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Yellowstone has new magic number for bison

Yellowstone has new magic number for bison

Two years ago, there were more than 5,000 bison in Yellowstone National Park. Then came two big winter migrations, resulting in more than 1,100 bison being killed by hunters or shipped to slaughter in each year.

Bison are calving now, and after all the calves drop, biologists expect the overall number will end up near what the park considers a magic number: 4,200.

Tim Reid, the bison program coordinator at Yellowstone, said that number is a long-term average for the population, and that it seems to balance all the demands on bison and prevent conflict at the same time.

“This is really about maintaining the sociopolitical balance here,” Reid said.

It’s not an official goal. It hasn’t been agreed to by the other government agencies involved in bison management. Multiple sources said the first they’d heard of it was at recent bison management meetings, when it was being presented as the population objective for the park.

Mark Deleray, the Bozeman regional supervisor for Montana Fish, Wildlife and Parks, said the state would need to see further analysis of that population level before his agency could sign off on it.

“It’s definitely worth discussing,” he said.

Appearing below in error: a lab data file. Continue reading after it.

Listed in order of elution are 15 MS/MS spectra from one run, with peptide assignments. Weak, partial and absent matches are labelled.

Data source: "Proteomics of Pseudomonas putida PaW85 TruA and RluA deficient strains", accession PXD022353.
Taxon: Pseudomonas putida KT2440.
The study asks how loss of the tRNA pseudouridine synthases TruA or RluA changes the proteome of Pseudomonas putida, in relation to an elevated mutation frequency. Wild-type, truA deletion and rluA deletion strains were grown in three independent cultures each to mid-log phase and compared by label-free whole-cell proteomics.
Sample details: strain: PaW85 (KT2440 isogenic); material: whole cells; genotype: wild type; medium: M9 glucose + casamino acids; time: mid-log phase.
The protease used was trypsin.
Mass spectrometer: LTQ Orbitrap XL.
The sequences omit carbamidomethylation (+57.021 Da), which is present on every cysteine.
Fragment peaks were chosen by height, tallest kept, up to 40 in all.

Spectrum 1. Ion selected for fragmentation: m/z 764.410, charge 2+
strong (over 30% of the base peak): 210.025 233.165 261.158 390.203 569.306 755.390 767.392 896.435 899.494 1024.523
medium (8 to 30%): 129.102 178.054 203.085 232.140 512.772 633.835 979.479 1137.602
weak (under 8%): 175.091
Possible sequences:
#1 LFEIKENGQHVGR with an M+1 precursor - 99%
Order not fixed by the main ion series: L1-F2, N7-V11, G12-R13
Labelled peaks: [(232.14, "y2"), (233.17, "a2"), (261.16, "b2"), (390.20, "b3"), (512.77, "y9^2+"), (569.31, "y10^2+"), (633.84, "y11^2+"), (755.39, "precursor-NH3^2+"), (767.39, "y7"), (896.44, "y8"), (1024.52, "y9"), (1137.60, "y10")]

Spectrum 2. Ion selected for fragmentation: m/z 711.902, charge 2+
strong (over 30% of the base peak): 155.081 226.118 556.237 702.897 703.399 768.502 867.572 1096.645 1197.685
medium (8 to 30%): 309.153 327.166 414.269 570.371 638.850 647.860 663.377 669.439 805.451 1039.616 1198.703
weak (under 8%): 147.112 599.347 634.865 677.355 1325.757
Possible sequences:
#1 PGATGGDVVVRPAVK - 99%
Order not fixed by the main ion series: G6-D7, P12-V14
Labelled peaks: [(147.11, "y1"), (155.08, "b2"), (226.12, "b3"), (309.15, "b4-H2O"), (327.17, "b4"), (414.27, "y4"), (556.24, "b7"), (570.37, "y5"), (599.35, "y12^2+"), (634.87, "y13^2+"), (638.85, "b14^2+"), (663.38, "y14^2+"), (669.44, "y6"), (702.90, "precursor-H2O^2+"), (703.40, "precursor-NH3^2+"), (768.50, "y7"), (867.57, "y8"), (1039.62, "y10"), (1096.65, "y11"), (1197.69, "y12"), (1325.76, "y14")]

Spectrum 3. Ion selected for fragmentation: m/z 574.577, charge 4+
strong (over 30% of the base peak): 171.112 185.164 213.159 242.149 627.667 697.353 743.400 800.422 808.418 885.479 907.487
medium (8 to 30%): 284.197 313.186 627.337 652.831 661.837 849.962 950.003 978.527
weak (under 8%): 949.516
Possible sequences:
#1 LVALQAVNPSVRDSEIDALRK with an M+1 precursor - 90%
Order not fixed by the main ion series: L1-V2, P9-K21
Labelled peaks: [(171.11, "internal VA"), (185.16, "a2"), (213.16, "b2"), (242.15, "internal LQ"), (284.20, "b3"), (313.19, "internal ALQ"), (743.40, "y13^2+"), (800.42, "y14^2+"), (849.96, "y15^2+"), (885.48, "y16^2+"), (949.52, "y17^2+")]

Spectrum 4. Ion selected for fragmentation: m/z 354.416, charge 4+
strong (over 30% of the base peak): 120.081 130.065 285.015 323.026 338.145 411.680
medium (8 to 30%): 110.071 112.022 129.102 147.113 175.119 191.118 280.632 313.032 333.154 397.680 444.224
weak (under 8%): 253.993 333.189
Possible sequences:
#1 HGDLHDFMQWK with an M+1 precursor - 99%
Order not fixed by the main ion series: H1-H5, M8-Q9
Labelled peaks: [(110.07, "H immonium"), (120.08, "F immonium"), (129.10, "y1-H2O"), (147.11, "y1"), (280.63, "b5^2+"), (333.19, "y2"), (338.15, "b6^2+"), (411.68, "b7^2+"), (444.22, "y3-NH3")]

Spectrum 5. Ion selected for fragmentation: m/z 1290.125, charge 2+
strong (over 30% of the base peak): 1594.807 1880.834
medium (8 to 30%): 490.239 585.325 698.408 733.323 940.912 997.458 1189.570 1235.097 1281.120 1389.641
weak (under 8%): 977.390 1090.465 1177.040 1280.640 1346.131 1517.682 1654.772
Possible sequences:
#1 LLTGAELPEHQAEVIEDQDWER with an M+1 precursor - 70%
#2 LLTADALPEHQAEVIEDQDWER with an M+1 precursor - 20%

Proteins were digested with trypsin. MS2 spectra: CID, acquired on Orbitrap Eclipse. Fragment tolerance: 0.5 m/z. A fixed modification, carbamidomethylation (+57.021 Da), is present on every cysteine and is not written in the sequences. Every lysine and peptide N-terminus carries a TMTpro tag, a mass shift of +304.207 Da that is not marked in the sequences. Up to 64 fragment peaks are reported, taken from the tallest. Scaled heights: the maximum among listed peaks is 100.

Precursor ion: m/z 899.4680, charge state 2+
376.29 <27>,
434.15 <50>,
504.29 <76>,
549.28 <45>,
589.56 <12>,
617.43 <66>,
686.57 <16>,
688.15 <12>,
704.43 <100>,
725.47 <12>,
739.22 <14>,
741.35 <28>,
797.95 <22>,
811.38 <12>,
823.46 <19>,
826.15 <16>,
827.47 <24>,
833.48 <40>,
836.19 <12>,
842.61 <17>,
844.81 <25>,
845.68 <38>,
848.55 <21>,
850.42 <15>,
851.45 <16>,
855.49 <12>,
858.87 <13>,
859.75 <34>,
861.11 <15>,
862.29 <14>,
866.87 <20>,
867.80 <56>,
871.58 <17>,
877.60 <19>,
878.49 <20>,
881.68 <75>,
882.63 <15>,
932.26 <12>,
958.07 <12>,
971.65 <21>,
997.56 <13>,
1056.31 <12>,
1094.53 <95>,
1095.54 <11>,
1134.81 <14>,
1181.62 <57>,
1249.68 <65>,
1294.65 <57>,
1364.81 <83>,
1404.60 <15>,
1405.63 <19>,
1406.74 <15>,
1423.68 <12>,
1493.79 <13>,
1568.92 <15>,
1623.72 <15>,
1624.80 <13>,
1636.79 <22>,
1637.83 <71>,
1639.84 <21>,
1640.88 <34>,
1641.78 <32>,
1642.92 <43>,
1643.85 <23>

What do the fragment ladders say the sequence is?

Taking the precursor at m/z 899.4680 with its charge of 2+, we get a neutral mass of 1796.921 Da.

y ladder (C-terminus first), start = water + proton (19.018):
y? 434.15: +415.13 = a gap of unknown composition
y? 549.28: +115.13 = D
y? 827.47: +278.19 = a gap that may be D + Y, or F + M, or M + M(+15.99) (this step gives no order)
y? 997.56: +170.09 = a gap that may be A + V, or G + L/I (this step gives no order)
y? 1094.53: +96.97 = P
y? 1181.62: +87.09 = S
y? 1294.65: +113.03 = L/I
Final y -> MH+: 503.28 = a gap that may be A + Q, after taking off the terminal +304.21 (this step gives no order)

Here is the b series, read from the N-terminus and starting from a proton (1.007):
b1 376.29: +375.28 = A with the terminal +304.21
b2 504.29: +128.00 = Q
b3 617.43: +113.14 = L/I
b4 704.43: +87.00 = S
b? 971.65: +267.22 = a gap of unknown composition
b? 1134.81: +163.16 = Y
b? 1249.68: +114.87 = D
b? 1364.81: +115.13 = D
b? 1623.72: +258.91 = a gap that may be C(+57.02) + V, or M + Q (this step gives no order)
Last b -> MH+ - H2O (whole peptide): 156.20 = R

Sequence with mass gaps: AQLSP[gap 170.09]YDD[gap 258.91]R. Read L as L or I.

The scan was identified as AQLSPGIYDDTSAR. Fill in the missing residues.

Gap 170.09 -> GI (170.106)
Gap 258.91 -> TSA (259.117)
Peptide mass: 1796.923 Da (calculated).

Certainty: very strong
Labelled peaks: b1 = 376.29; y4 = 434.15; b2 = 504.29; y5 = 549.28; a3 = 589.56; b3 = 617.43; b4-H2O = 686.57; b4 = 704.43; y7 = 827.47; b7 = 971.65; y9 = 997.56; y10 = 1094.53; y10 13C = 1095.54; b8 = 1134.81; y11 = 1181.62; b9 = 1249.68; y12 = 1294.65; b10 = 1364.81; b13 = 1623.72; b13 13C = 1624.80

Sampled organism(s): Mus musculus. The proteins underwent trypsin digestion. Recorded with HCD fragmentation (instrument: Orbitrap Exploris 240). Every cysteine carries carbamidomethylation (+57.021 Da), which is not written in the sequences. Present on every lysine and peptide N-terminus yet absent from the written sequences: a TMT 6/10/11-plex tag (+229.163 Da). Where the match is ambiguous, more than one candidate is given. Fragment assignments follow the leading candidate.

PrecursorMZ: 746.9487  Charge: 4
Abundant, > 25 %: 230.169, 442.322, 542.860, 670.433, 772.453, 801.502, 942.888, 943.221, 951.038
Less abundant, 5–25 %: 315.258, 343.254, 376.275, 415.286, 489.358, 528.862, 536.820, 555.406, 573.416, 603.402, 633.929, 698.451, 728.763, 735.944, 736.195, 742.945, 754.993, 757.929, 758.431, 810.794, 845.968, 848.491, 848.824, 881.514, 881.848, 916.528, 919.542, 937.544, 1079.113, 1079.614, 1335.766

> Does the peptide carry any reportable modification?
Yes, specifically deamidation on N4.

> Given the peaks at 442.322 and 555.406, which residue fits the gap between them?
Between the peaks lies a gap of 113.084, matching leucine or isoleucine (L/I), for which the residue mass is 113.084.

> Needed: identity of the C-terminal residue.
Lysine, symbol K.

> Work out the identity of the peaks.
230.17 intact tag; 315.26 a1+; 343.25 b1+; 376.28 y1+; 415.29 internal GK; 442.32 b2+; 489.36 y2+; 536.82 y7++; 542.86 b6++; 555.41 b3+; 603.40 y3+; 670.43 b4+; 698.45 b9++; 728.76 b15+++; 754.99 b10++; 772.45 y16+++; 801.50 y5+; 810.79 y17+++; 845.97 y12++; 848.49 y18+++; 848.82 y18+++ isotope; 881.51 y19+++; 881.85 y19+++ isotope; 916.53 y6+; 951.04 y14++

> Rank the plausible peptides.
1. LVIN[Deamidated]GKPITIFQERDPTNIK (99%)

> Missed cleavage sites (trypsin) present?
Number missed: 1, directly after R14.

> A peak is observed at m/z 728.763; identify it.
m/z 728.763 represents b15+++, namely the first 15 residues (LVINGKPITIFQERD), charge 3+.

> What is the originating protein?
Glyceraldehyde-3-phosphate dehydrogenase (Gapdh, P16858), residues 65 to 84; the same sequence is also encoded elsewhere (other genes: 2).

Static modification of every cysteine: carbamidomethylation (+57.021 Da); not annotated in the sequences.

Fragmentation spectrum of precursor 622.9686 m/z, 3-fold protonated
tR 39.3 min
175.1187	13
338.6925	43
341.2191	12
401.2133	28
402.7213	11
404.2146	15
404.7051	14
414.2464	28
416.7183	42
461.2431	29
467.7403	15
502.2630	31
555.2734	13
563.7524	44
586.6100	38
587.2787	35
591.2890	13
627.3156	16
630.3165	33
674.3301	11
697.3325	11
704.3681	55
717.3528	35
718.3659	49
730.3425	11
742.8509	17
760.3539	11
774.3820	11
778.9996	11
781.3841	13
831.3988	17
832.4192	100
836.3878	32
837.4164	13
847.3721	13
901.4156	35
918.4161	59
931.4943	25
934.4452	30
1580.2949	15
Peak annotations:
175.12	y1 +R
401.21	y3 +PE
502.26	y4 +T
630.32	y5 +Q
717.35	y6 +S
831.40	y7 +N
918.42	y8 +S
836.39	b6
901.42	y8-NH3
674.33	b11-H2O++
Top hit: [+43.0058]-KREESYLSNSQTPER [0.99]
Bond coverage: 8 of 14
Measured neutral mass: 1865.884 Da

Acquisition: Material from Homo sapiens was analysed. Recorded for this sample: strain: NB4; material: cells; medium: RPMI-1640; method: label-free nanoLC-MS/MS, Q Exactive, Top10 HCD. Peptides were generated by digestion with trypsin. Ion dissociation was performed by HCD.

The Interagency Bison Management Plan’s written goal is 3,000. The plan, written in 2000, is meant to prevent the spread of brucellosis, a disease that can cause animals to abort. Passed through afterbirth, the disease is feared by the livestock industry.

The plan uses population control as a way to prevent bison from transmitting the disease to cattle. There have been no documented cases of a bison transmitting the disease to cattle.

But annual culls and hunts haven’t brought the population to 3,000. Instead, it’s swung back and forth, peaking at 5,500 in 2016. What typically follows years of significant growth in the population are large culls, and Reid said managing for 4,200 would reduce the need for those.

“It gets us out of this kind of episodic cycle of the last 10 years of population build up and extremely large culls that are unpopular,” Reid said.

Park and state officials had started the process for rewriting the management plan in 2015, which would have included discussion of a new population goal. But the work has been on hold for at least a year and a half, state officials said. Reid said the work may pick back up later this year.

Marty Zaluski, the state veterinarian, said he couldn’t say whether he thought 4,200 bison would maintain a low risk of disease transmission between bison and cattle. He did say that 5,000 animals was too many, and that it created conflict between people and bison outside the park.

“At that point we had numerous conflicts with bison outmigrating during the season of scarcity,” he said.

Bison advocates would welcome a departure from the goal of 3,000. Matt Skoglund, of the Natural Resources Defense Council, said he didn’t know for sure whether 4,200 was a good number, but that he thought any goal shouldn’t be tied too directly to a static figure.

“Any population size needs to be a fluid, flexible range that accounts for the different variables that affect bison on the landscape,” Skoglund said.

Any number at all will be too low for Stephany Seay, of the Buffalo Field Campaign. She said 4,200 is a little better than 3,000, but that it’s still inadequate.

“We’re talking about an animal that is supposed to exist in the tens of millions,” Seay said.

Original article can be found Here courtesy of the Bozeman Daily Chronicle.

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